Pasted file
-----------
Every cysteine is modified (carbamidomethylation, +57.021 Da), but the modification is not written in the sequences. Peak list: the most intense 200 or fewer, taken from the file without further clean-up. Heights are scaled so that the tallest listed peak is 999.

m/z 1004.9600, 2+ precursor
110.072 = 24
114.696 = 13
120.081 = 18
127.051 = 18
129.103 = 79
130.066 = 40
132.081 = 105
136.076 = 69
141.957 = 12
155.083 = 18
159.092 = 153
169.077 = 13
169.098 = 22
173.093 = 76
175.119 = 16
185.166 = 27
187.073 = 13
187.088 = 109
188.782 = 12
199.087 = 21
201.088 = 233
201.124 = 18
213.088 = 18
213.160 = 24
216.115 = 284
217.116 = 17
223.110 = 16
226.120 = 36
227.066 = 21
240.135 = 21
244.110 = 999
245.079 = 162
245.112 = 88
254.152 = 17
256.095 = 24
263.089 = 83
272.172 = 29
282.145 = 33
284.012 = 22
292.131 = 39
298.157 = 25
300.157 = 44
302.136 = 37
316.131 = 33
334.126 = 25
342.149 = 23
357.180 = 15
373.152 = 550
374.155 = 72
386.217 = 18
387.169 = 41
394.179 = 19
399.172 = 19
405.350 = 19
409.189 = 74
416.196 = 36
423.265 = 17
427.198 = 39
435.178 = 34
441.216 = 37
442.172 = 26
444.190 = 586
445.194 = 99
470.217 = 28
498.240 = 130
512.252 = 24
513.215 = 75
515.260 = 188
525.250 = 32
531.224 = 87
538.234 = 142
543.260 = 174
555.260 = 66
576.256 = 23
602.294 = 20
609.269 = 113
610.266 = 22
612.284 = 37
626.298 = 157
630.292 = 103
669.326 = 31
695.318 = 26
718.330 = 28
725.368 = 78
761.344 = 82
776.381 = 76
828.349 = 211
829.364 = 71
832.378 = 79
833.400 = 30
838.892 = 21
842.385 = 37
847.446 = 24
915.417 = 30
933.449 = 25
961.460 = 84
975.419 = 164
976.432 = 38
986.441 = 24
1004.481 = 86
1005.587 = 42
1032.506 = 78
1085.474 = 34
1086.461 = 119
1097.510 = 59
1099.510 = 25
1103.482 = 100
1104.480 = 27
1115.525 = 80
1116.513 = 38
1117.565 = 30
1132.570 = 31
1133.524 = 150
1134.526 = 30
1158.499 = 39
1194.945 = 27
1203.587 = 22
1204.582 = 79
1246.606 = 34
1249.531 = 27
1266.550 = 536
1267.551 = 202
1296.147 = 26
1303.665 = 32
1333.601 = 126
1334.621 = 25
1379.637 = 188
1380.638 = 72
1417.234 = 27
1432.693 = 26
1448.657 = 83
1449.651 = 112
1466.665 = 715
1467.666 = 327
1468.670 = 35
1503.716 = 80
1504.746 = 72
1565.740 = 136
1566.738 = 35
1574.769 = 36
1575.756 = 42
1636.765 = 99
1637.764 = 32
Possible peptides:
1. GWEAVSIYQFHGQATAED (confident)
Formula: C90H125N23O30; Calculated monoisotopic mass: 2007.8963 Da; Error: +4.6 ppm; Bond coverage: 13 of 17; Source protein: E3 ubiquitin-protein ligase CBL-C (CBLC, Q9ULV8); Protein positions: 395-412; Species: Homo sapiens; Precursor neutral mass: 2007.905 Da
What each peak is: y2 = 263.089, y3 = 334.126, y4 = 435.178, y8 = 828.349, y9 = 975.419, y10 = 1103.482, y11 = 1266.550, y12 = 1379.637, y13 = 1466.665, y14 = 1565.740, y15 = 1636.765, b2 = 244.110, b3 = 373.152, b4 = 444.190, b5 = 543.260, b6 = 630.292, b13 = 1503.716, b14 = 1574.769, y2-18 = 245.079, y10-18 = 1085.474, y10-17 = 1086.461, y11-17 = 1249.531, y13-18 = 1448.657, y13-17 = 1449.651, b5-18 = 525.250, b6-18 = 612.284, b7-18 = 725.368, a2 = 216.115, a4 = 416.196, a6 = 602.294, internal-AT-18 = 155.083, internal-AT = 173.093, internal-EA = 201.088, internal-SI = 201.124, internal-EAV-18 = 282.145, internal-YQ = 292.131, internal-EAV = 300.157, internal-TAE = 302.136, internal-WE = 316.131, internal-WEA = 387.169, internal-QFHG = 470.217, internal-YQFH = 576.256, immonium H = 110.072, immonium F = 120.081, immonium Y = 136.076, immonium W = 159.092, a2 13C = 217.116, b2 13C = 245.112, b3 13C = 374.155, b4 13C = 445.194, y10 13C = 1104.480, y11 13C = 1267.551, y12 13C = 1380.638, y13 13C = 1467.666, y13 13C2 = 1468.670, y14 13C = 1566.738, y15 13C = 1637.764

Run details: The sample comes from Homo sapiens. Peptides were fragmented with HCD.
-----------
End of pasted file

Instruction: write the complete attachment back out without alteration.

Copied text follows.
Every cysteine is modified (carbamidomethylation, +57.021 Da), but the modification is not written in the sequences. Peak list: the most intense 200 or fewer, taken from the file without further clean-up. Heights are scaled so that the tallest listed peak is 999.

m/z 1004.9600, 2+ precursor
110.072 = 24
114.696 = 13
120.081 = 18
127.051 = 18
129.103 = 79
130.066 = 40
132.081 = 105
136.076 = 69
141.957 = 12
155.083 = 18
159.092 = 153
169.077 = 13
169.098 = 22
173.093 = 76
175.119 = 16
185.166 = 27
187.073 = 13
187.088 = 109
188.782 = 12
199.087 = 21
201.088 = 233
201.124 = 18
213.088 = 18
213.160 = 24
216.115 = 284
217.116 = 17
223.110 = 16
226.120 = 36
227.066 = 21
240.135 = 21
244.110 = 999
245.079 = 162
245.112 = 88
254.152 = 17
256.095 = 24
263.089 = 83
272.172 = 29
282.145 = 33
284.012 = 22
292.131 = 39
298.157 = 25
300.157 = 44
302.136 = 37
316.131 = 33
334.126 = 25
342.149 = 23
357.180 = 15
373.152 = 550
374.155 = 72
386.217 = 18
387.169 = 41
394.179 = 19
399.172 = 19
405.350 = 19
409.189 = 74
416.196 = 36
423.265 = 17
427.198 = 39
435.178 = 34
441.216 = 37
442.172 = 26
444.190 = 586
445.194 = 99
470.217 = 28
498.240 = 130
512.252 = 24
513.215 = 75
515.260 = 188
525.250 = 32
531.224 = 87
538.234 = 142
543.260 = 174
555.260 = 66
576.256 = 23
602.294 = 20
609.269 = 113
610.266 = 22
612.284 = 37
626.298 = 157
630.292 = 103
669.326 = 31
695.318 = 26
718.330 = 28
725.368 = 78
761.344 = 82
776.381 = 76
828.349 = 211
829.364 = 71
832.378 = 79
833.400 = 30
838.892 = 21
842.385 = 37
847.446 = 24
915.417 = 30
933.449 = 25
961.460 = 84
975.419 = 164
976.432 = 38
986.441 = 24
1004.481 = 86
1005.587 = 42
1032.506 = 78
1085.474 = 34
1086.461 = 119
1097.510 = 59
1099.510 = 25
1103.482 = 100
1104.480 = 27
1115.525 = 80
1116.513 = 38
1117.565 = 30
1132.570 = 31
1133.524 = 150
1134.526 = 30
1158.499 = 39
1194.945 = 27
1203.587 = 22
1204.582 = 79
1246.606 = 34
1249.531 = 27
1266.550 = 536
1267.551 = 202
1296.147 = 26
1303.665 = 32
1333.601 = 126
1334.621 = 25
1379.637 = 188
1380.638 = 72
1417.234 = 27
1432.693 = 26
1448.657 = 83
1449.651 = 112
1466.665 = 715
1467.666 = 327
1468.670 = 35
1503.716 = 80
1504.746 = 72
1565.740 = 136
1566.738 = 35
1574.769 = 36
1575.756 = 42
1636.765 = 99
1637.764 = 32
Possible peptides:
1. GWEAVSIYQFHGQATAED (confident)
Formula: C90H125N23O30; Calculated monoisotopic mass: 2007.8963 Da; Error: +4.6 ppm; Bond coverage: 13 of 17; Source protein: E3 ubiquitin-protein ligase CBL-C (CBLC, Q9ULV8); Protein positions: 395-412; Species: Homo sapiens; Precursor neutral mass: 2007.905 Da
What each peak is: y2 = 263.089, y3 = 334.126, y4 = 435.178, y8 = 828.349, y9 = 975.419, y10 = 1103.482, y11 = 1266.550, y12 = 1379.637, y13 = 1466.665, y14 = 1565.740, y15 = 1636.765, b2 = 244.110, b3 = 373.152, b4 = 444.190, b5 = 543.260, b6 = 630.292, b13 = 1503.716, b14 = 1574.769, y2-18 = 245.079, y10-18 = 1085.474, y10-17 = 1086.461, y11-17 = 1249.531, y13-18 = 1448.657, y13-17 = 1449.651, b5-18 = 525.250, b6-18 = 612.284, b7-18 = 725.368, a2 = 216.115, a4 = 416.196, a6 = 602.294, internal-AT-18 = 155.083, internal-AT = 173.093, internal-EA = 201.088, internal-SI = 201.124, internal-EAV-18 = 282.145, internal-YQ = 292.131, internal-EAV = 300.157, internal-TAE = 302.136, internal-WE = 316.131, internal-WEA = 387.169, internal-QFHG = 470.217, internal-YQFH = 576.256, immonium H = 110.072, immonium F = 120.081, immonium Y = 136.076, immonium W = 159.092, a2 13C = 217.116, b2 13C = 245.112, b3 13C = 374.155, b4 13C = 445.194, y10 13C = 1104.480, y11 13C = 1267.551, y12 13C = 1380.638, y13 13C = 1467.666, y13 13C2 = 1468.670, y14 13C = 1566.738, y15 13C = 1637.764

Run details: The sample comes from Homo sapiens. Peptides were fragmented with HCD.